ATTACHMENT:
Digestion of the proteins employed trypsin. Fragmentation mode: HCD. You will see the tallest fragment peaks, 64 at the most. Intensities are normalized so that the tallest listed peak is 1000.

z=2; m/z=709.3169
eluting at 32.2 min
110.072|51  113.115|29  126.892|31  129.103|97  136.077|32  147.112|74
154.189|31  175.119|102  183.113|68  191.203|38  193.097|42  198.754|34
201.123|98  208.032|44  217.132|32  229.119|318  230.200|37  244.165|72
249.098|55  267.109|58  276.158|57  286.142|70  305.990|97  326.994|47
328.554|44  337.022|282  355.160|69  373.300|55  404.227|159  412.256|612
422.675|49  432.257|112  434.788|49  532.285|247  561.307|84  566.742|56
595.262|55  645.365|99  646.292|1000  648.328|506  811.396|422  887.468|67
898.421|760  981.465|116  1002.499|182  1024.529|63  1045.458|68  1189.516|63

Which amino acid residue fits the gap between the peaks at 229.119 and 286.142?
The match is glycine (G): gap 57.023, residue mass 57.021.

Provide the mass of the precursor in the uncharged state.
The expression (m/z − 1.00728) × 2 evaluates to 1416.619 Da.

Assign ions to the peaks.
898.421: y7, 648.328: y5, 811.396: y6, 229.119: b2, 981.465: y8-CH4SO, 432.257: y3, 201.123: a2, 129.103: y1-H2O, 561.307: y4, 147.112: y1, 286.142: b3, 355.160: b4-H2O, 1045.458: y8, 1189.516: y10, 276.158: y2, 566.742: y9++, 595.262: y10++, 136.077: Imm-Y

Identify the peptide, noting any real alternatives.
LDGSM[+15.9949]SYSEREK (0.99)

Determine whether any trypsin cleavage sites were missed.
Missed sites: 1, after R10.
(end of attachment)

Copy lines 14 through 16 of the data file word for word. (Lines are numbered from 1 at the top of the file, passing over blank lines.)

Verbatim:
Provide the mass of the precursor in the uncharged state.
The expression (m/z − 1.00728) × 2 evaluates to 1416.619 Da.

Assign ions to the peaks.